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dealing with poor source texts
Thread poster: Maria Popiel

Maria Popiel  Identity Verified
Spain
Local time: 15:57
Spanish to Polish
+ ...
Mar 16, 2015

I've been thinking about asking this for a while. I tried to look for a similar topic in the forum, but couldn't find anything, so here I go.

How do you deal with texts that you are supposed to translate but once you get started, you realise that they are full of syntax errors, plagued with strange and non-existing idioms, with thoughts and concepts linked illogically, with gerunds appearing where they shouldn't be, etc., in short, poorly written texts?

How do you translate such texts?

Do you leave the source text intact and just do your best with the translation, eliminating all possible mistakes in the target text (and thus changing quite a lot of details)?

Or do you translate the same way the source text was written? Or maybe you simply refuse to translate them?

Just to be sure we all mean the same: let's assume that you are sure that the author of the source text did not make all those mistakes on purpose. He believes his text is OK and that it conveys the meaning in an adequate way.

So what is your modus operandi in such situations?icon_smile.gif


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Epameinondas Soufleros  Identity Verified
Greece
Local time: 16:57
Member (2008)
English to Greek
+ ...
Edit while translating Mar 16, 2015

The best approach, I believe, is to add a comment to let the client know that something is wrong in their text, and translate the 'edited' version of the source sentence (I mean the one that you have edited mentally, not waiting for the author to provide an actual edited version). You take responsibility for the translation and the reader might not know that what he is reading is a translation, so you should strive to provide a text that makes sense rather than to 'reveal' the original author's flaws.

Of course, you should only do that if you are perfectly sure about the intended meaning behind all the mistakes in the source text.

[Edited at 2015-03-16 14:50 GMT]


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Tom in London
United Kingdom
Local time: 14:57
Member (2008)
Italian to English
All the time Mar 16, 2015

Maria Popiel wrote:

......
How do you deal with texts that you are supposed to translate but once you get started, you realise that they are full of syntax errors, plagued with strange and non-existing idioms, with thoughts and concepts linked illogically, with gerunds appearing where they shouldn't be, etc., in short, poorly written texts?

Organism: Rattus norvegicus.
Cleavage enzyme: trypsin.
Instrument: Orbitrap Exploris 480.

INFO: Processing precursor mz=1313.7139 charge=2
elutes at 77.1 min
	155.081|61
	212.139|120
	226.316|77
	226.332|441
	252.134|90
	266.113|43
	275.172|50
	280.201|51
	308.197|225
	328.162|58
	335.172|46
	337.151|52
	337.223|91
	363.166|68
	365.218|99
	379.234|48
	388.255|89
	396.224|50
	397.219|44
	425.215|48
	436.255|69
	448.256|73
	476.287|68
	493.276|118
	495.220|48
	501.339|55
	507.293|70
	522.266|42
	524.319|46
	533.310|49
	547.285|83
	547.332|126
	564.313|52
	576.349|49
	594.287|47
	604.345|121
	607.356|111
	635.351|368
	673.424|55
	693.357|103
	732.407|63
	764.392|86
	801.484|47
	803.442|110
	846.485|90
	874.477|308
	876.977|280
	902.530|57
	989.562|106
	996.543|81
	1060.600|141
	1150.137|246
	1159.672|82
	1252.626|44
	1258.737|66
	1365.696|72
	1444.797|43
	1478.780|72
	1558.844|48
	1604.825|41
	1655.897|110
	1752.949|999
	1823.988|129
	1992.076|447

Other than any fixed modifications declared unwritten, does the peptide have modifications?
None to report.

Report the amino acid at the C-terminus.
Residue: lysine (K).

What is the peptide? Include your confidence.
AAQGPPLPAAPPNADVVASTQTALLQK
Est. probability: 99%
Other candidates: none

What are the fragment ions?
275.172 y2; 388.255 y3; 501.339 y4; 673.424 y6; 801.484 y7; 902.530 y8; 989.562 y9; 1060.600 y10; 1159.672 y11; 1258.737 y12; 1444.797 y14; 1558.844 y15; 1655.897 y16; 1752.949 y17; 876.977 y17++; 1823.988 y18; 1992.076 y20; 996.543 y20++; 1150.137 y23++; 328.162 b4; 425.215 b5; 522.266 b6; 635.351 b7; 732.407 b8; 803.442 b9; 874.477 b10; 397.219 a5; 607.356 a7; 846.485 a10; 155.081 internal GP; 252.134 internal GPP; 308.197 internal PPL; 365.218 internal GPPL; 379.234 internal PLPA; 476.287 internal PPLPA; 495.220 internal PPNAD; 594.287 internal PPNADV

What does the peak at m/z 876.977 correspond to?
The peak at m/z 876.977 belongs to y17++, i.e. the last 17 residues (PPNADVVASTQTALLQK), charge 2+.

Ever since I began working as a translator from Italian to English, I've had this problem and in at least one case, I had an end user who, seeing how much better my English was than his Italian, began just roughing out his academic papers, expecting me to produce something wonderful in English. That relationship finally came to an end when, in my frustration, I gave him a translation that was exactly as he had written it in Italian. I told him his style was very avant-garde and that he should develop it!

Almost all the time the Italian texts I'm given are badly written. I write better in my native language, English, than most of my Italian clients know how to write in their own language, Italian. The worst offenders are academics who think they appear "cultured" by writing in an intentionally impenetrable Italian which, as often as not, conceals a paucity of ideas that I, as the translator, uncover very quickly. Then there are the people who work in industry and are highly specialised in their technical field but have no skill when communicating with others.

Just last week, for example, I was asked to translate the sales brochure for a company that manufactures products for use in the construction industry (which is one of my specialisations). From the very poor quality of this text it was clear that they had written it themselves, rather than pay for an expert copy-writer to help them sell their products more effectively.

I did my best with it, but it was quite a struggle and in the end, because no matter how much you try "to make a silk purse out of a sow's ear" the results are always less than satisfactory.

My worst experience ever, a few years ago now, was when I translated an entire book from the Italian into English. The author thought my English was so much better than his Italian, and clarified his ideas so much more effectively, that he rewrote the whole thing, which I then had to translate all over again.

And then…… he did it again! I can't tell you how much anguish that job cost me and how much money I lost doing it. Never again! I now always specify that the text I receive in Italian must be definitive and that I do not accept modifications or additions.

[Edited at 2015-03-16 16:13 GMT]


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Balasubramaniam L.  Identity Verified
India
Local time: 19:27
English to Hindi
+ ...
My approach Mar 16, 2015

I have faced this problem.

If the source is too bad, I intimate the client and check whether he could get it edited, or even offer to edit it myself, at a fee, of course!

But if he says that his client feels the source text is ok and that I should go ahead and translate it, I once again explain to him that the translation in this case won't be an exact rendering of the source, but my best interpretation of it, as some of the source text would be ambiguous and open to various interpretations (a clear hall-mark of a sloppily written text). After getting my client's approval to this approach, I would go ahead and translate the text in lucid, grammatically correct sentences in the target language.